What you must know about students with anxiety

Are your students confiding in you that they experience anxiety? Perhaps you live with anxiety yourself. I’m certainly no stranger to it. In fact, it was my experience of anxiety and panic attacks that brought me to yoga in the first place.


Yoga has made a profound difference to my mental health and, while I know I need to continue to manage my wellbeing carefully, a well crafted yoga practice means I now live free from the debilitating symptoms of anxiety. I’ve spent nearly 30 years learning how yoga supports students to overcome the symptoms of anxiety - here’s something that all yoga teachers need to know about it.

Ahimsa, you and your students


A quick reminder that the first principle of raja yoga is Ahimsa - non harming. It’s really important to bear that in mind when supporting a student with anxiety. The second important thing to remember is this: 


What works for you will not necessarily work for your students.

What works for you will not necessarily work for your students.


No that's not a typo - I wanted you to read that twice and let it sink in! If you have successfully used yoga to manage your own anxiety, please don’t try to make your students do whatever it was that worked for you. Some practices that can reduce anxiety in one person can actually trigger anxiety in another. A good example of this is working with the breath. 


Many yoga teachers are aware that regulating the breath can help manage feelings of panic and anxiety. If deliberately slowing down or changing your breathing patterns works for you, please be aware that this could make a student feel worse. Here’s a scenario based on a conversation I had with  ‘Paula’ when she came to see me for a private yoga therapy session.


A yoga teacher tells the class that yoga can help with anxiety. The teacher shows her students how to lengthen the breath through counting. Paula, who has a Generalised Anxiety Disorder, tries the practice but quickly feels a familiar twinge of panic - It feels like she can’t get enough breath in. 


The teacher tells the class that slowing down the breath will make them feel calm, so Paula keeps going. The panic is rising. She starts to wonder if she’s doing it wrong. She tries harder. The feelings of panic and anxiety are now overwhelming. Paula feels terrible - yoga doesn’t work for her. She can’t do it right. There’s something wrong with her.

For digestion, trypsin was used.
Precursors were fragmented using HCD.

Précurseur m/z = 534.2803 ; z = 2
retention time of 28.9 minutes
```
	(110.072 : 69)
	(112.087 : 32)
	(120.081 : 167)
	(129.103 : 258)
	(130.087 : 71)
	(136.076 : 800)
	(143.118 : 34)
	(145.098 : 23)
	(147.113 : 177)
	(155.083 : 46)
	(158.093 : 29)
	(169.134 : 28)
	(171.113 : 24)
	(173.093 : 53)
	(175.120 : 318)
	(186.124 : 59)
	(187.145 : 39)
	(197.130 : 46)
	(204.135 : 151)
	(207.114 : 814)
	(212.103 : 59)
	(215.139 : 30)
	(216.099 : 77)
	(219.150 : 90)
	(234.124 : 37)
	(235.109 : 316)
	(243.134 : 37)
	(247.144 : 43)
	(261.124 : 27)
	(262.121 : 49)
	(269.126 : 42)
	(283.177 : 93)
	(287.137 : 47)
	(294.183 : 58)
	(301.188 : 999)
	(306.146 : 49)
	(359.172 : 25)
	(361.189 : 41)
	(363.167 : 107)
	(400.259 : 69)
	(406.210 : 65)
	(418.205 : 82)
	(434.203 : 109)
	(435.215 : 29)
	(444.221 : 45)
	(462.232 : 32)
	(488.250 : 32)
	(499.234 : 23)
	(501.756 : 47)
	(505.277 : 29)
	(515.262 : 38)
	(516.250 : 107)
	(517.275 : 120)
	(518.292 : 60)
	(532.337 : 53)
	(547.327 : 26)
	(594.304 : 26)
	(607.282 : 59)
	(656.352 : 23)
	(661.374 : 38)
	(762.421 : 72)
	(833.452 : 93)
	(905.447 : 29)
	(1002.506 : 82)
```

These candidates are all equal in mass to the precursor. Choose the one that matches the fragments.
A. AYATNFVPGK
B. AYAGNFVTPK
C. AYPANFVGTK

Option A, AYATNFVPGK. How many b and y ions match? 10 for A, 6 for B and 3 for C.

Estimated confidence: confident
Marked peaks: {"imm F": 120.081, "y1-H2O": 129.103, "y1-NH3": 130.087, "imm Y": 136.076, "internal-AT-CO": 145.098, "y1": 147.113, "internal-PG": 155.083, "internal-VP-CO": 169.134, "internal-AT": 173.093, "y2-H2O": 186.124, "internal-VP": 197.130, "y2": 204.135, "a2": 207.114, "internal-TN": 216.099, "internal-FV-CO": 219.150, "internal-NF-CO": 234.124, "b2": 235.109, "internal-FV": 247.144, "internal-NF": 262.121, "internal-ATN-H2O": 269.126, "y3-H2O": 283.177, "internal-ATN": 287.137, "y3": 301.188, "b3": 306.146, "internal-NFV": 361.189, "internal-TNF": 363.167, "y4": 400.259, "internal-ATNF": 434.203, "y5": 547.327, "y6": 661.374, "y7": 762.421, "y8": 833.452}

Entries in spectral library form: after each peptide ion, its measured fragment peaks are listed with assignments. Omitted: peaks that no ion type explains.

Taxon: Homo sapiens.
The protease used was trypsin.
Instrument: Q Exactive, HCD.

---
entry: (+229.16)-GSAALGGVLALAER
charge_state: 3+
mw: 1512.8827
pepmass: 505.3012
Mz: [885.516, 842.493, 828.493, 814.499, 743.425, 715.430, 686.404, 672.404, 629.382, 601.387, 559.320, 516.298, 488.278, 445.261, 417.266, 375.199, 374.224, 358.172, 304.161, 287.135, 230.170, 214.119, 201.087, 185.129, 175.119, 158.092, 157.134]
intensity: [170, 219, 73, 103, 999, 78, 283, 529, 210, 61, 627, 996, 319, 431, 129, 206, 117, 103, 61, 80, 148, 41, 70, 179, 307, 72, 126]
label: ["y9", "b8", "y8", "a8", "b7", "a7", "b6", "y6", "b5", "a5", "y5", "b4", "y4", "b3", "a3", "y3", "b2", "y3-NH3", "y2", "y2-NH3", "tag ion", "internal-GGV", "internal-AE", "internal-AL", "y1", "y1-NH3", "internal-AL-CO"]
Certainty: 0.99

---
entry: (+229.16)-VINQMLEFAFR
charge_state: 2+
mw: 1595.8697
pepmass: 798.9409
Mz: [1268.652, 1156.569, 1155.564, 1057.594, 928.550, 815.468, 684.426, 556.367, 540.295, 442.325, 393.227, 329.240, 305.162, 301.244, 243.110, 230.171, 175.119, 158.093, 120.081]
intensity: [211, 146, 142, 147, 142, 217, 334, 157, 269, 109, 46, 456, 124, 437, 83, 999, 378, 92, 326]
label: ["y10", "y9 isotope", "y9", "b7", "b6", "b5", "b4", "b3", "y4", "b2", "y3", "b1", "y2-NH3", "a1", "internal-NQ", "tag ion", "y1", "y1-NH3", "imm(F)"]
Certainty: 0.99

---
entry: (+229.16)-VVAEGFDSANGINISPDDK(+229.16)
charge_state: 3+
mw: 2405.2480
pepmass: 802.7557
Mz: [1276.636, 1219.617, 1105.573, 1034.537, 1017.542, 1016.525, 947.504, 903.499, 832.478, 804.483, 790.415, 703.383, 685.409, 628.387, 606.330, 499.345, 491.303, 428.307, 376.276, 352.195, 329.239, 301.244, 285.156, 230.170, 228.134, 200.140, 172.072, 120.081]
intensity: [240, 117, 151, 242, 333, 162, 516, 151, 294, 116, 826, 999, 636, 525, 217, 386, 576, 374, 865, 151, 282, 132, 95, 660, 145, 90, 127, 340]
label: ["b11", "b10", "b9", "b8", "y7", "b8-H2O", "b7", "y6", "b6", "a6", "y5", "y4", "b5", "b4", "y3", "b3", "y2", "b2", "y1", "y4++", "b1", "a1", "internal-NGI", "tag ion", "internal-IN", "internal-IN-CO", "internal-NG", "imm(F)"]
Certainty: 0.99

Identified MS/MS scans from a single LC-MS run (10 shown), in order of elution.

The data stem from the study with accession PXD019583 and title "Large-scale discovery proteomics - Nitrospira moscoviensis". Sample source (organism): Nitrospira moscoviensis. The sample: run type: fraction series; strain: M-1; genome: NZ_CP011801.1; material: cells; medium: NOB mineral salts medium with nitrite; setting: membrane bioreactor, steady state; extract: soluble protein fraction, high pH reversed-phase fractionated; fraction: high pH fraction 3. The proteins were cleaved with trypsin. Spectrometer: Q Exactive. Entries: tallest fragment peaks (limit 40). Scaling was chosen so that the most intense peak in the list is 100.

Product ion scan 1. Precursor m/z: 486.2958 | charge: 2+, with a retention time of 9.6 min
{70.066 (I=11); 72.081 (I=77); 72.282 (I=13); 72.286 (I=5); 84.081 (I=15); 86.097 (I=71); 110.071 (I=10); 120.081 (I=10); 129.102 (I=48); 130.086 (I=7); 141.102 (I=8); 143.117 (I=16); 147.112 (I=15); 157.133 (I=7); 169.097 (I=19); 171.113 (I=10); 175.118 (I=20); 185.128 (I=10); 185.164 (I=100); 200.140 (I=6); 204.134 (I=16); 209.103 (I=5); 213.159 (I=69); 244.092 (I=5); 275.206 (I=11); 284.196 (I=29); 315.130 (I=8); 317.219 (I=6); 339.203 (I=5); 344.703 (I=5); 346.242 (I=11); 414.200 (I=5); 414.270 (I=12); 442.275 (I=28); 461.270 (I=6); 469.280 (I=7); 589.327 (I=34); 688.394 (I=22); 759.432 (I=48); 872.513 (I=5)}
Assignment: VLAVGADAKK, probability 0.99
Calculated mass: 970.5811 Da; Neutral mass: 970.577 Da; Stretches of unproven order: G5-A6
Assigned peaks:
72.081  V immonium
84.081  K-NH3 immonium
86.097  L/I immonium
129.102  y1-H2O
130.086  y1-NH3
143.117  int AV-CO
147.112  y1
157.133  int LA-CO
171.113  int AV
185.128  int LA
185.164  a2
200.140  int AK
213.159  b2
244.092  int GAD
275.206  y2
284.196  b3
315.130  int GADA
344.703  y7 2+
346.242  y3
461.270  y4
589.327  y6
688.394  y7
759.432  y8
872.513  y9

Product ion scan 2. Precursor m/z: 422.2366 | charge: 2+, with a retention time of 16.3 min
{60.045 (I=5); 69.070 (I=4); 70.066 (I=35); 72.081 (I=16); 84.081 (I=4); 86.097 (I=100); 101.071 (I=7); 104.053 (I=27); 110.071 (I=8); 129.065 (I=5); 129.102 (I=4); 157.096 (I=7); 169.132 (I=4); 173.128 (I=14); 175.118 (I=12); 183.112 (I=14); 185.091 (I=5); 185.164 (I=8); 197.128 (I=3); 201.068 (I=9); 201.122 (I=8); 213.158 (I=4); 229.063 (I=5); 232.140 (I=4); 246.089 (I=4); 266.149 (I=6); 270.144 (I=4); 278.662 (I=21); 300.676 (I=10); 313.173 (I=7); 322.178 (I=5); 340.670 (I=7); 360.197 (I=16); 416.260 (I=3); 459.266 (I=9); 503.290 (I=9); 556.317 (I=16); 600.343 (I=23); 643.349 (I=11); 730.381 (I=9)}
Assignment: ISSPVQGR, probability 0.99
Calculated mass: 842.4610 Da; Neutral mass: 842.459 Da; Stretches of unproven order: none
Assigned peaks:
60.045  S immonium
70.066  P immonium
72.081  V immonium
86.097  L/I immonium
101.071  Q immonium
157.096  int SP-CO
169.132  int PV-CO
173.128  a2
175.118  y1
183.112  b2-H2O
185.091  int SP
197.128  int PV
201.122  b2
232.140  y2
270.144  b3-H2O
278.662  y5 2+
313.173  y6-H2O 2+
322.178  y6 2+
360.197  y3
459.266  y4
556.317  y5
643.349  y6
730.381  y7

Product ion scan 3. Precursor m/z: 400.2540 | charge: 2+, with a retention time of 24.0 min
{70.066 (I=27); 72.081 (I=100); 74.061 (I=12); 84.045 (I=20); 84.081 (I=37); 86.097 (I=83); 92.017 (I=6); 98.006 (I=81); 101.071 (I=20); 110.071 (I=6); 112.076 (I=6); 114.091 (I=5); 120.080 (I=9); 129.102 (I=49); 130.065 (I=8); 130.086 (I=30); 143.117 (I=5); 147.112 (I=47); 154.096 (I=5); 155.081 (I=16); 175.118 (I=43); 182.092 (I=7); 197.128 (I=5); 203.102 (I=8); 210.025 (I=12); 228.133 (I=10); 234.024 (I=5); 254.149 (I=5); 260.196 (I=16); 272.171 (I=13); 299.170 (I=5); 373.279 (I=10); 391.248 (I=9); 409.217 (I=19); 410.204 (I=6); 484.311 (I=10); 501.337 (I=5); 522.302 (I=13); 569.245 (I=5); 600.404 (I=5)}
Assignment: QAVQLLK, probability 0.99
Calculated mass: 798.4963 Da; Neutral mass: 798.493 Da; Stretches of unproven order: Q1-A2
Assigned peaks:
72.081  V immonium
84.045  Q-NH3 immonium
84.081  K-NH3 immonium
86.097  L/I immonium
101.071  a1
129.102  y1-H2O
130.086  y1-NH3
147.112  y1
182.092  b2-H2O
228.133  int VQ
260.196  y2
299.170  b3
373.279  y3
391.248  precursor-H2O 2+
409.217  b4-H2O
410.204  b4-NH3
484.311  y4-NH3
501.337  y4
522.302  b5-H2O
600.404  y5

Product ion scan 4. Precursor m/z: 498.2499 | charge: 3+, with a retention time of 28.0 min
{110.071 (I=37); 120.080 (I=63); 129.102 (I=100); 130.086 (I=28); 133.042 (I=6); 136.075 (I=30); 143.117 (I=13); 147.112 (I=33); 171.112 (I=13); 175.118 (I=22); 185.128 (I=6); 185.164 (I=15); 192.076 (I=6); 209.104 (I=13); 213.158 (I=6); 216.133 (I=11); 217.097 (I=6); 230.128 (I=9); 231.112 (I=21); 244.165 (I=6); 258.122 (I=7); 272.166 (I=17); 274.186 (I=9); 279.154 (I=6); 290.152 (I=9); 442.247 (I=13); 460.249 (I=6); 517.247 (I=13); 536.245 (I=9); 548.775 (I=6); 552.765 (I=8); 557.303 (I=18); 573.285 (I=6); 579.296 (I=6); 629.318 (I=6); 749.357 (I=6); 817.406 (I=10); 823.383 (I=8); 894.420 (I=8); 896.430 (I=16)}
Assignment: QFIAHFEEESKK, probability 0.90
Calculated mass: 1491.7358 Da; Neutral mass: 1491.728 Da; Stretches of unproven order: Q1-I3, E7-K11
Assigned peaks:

Of course, on the outside, Paula  looks perfectly fine. When the teacher ends the practice and asks ‘how was that?’, Paula feels bad about herself and bad for the teacher. She doesn’t want the teacher to feel bad because she’s such a rotten student. ‘Good’, Paula replies. The teacher beams - it feels good to help a student. 


While it’s absolutely true that regulating the breath can help to manage anxiety, the problem lies in HOW you teach that. It’s common for people with anxiety and panic disorders to feel extremely uncomfortable when asked to focus on and regulate the breath. So how can yoga teachers help them to experience calm through breath regulation? Through breath centred movement. 


Moving not only helps to regulate the breath, it also creates a feeling of synchrony and connection when body and breath flow seamlessly together. What's more, movement can enhance the quality of the breath by encouraging diaphragmatic breathing.


However, not all types of movement are helpful for regulating the breath for students with anxiety. The key features of movements that are effective for this are: 


  • Simple
  • Repetitive
  • Gently emphasise the exhale
  • The body moves in ways that facilitate easy breathing
  • The breath comes first, with movements fitting the pace of the breath (ie.not synchronising the breath with the movement).
  • The student determines the pace of the movement, not the teacher


When a student is free to practice simple, repetitive movements that facilitate easy breathing at their own pace, the breath will start to regulate itself. This approach offers a way to regulate the breath without triggering the kind of negative feelings that can be experienced when a person with anxiety tries to focus on manipulating the breath.


If you want to learn more, grab this free mini e-course on Managing Anxiety Through Movement and Breath. In this exciting mini e-course, you’ll learn:

  • How and why the breath influences anxiety 
  • Breathing and the autonomic nervous system
  • Yoga practices that regulate the autonomic nervous system
  • How to teach breath centred movement

    Get access to this fantastic free yoga teachers-only resource right now!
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